4 essential steps when starting a practice
Once you have a cash-generating veterinary practice, the ability to expand can make the second round of funding much easier.
Much has been written about the barriers to buying and owning a veterinary practice, which may lead one to wonder, “Is this even a realistic possibility?” With emerging issues such as the high cost of building materials, a highly competitive job market, disruptive advances in computing and artificial intelligence, and the rising cost of medical and office supplies, the idea of starting a veterinary practice can become a daunting undertaking. But intimidating does not mean insurmountable. It can also create opportunities.
As someone who has spent his career surrounded by successful veterinarians starting and maintaining private practices, I know that with the right guidance, it is highly possible. Here are four essential steps when starting a veterinary practice.
What: Create an authentic business model and plan
What is the goal ? What do you want to achieve? A veterinary practice model and business plan focuses on the basic mechanics of who the clinic will serve, what services will be offered, and what key resources and activities are needed to bring the value proposition to life. You need to have a clear and realistic picture of what you want to achieve and who the business will serve. This impacts the services offered and the footprint required, which then drives the funding, talent, equipment and marketing needed to make it all happen.
This picture also includes having a clear idea of the desired revenue potential of the business, as it determines the spatial needs to make a decision to go or not to go to a potential location. Including all of these aspects in a business plan will create a comprehensive roadmap for explaining the viability of your business to potential lenders and investors.
Where: location, location, transportation
You want to find an area where your services are most needed and accessible. This means finding a place where pets and their humans reside and where you want to practice. Next, you want to analyze the nearest veterinary providers. The DVM-to-population ratio is a useful indicator of the viability of a new practice in a market. Additionally, the demographics, history, and changes in the community can help you understand who is living in the area, who is moving there, who is leaving, and who will need your services. Additionally, identify other complementary businesses in the area, such as pet daycare, trainers, groomers and other pet-centric businesses, can help generate referrals to start and maintain your new practice.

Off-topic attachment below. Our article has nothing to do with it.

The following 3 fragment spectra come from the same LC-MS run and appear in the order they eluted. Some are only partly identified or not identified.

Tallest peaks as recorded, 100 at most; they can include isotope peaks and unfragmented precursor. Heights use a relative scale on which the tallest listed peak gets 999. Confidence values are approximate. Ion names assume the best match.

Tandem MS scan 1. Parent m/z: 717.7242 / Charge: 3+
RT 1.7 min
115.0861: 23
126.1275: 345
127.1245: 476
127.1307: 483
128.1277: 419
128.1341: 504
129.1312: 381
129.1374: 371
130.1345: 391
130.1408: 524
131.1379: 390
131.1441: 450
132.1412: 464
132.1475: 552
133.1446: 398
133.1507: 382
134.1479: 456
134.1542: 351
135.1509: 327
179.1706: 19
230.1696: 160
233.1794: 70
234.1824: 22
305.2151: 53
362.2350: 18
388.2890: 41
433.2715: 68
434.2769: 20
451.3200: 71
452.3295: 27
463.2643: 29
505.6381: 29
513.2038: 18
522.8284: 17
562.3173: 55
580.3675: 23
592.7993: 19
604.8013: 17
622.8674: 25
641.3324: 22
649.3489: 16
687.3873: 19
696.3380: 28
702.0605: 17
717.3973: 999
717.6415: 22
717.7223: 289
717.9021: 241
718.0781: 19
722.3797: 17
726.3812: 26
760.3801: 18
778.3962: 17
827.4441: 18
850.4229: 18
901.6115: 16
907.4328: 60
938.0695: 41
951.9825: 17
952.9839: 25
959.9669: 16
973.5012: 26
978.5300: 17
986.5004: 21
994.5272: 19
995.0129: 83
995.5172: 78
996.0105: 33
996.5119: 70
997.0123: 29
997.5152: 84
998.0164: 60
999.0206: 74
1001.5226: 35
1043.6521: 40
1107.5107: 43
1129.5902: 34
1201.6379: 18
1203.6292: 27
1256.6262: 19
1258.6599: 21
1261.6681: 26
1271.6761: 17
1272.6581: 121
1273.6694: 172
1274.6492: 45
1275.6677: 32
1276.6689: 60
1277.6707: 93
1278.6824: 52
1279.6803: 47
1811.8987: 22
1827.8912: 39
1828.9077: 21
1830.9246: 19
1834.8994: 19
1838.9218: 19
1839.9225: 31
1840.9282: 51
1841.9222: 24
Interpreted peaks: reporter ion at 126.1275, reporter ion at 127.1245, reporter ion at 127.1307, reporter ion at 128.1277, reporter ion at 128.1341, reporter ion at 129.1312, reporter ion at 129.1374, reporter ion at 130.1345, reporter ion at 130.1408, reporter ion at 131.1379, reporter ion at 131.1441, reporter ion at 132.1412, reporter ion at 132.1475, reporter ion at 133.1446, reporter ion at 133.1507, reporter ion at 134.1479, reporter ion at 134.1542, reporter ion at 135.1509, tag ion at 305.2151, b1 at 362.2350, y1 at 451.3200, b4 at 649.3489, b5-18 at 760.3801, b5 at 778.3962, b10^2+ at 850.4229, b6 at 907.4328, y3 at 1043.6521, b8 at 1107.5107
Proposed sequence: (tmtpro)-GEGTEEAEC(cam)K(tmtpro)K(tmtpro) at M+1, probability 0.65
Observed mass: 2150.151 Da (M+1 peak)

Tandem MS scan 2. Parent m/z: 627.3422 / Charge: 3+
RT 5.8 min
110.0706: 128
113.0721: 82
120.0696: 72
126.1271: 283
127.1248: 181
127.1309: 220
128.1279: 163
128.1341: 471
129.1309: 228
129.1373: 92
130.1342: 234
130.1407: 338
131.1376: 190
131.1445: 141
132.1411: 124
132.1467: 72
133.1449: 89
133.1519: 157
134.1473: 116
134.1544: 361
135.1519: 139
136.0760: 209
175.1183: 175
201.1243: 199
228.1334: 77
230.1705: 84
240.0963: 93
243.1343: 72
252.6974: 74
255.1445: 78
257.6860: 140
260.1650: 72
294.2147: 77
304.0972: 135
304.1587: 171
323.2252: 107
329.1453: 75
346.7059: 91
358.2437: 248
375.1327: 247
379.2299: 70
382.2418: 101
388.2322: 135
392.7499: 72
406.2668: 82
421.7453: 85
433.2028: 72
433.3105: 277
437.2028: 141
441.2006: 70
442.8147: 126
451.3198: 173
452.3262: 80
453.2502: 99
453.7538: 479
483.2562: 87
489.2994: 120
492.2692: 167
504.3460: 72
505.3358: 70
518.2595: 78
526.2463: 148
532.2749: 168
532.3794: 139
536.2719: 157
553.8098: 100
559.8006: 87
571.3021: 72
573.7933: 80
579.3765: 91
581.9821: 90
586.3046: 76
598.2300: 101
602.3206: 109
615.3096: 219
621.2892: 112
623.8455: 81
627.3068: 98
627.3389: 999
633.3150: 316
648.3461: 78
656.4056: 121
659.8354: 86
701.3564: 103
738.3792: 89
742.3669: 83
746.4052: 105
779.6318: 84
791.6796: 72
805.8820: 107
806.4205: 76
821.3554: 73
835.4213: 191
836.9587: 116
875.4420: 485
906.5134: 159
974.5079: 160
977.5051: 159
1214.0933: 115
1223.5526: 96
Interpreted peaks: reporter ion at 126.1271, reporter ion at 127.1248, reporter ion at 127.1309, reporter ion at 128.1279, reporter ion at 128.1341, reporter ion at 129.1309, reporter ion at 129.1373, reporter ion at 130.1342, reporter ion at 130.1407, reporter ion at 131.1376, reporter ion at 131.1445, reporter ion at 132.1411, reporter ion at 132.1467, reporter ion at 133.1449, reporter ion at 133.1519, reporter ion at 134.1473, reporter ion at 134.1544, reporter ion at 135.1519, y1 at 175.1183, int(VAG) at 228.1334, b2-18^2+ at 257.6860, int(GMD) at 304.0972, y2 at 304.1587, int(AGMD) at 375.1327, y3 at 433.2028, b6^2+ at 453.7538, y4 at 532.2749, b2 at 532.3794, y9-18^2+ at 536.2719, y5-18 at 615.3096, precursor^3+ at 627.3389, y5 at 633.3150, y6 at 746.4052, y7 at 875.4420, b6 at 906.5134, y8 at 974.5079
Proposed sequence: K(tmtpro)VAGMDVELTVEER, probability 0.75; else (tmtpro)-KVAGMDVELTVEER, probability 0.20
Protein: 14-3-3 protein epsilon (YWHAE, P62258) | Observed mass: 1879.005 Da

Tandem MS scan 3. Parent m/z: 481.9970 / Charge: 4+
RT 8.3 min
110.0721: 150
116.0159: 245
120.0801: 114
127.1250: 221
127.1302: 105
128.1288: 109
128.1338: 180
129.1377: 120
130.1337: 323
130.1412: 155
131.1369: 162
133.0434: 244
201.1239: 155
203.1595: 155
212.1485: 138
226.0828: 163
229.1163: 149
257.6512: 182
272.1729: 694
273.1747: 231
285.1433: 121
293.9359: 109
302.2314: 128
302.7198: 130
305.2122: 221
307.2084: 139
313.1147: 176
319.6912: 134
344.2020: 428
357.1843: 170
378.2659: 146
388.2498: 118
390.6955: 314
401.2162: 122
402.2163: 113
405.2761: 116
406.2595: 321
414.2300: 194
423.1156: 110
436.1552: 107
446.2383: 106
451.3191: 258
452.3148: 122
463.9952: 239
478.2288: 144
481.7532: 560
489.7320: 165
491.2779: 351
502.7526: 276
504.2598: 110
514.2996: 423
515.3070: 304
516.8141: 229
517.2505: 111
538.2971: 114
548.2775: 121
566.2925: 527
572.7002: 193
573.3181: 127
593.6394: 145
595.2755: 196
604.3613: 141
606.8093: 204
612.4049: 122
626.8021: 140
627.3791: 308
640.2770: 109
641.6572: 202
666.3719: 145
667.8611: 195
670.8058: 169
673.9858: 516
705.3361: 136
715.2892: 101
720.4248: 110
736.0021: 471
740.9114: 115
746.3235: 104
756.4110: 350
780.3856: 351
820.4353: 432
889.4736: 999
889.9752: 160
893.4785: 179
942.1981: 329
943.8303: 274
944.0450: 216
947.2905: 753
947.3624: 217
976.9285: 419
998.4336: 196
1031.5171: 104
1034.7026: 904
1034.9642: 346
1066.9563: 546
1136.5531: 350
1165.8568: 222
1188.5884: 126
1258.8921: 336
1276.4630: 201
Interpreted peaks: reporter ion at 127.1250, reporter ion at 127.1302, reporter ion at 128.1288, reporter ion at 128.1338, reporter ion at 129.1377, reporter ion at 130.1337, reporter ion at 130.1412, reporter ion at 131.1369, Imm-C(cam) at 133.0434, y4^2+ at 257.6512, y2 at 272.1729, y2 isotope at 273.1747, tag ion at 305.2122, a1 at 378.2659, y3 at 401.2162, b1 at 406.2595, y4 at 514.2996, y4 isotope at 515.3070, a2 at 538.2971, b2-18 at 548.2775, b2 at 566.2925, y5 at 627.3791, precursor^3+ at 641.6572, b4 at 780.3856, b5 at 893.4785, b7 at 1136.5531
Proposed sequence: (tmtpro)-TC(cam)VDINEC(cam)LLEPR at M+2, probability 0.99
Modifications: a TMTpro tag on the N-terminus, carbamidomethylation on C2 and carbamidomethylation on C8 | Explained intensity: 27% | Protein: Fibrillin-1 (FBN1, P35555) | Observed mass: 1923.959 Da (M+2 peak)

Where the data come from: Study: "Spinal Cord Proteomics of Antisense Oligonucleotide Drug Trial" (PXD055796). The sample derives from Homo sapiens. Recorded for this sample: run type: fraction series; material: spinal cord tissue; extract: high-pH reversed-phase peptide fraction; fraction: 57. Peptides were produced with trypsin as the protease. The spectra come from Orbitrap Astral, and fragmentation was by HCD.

The next step is to find the location that meets your needs. Whether you’re renting or buying, the amount of square footage you take can dramatically affect the finances of upfront construction costs and ongoing cash flow for line items like utilities or rent. You need a location that will be affordable enough to get you through the early start-up years as your business grows, but will meet your needs for the next five to 10 years as your mature business grows comfortably. Other considerations, such as zoning, signage, parking, and access, can quickly make or break a location’s viability.
Transportation and access are other important considerations. Parking for customers and team members is crucial unless you are in a high density pedestrian community. And don’t forget to find and hire neighbors willing to have a veterinary clinic nearby.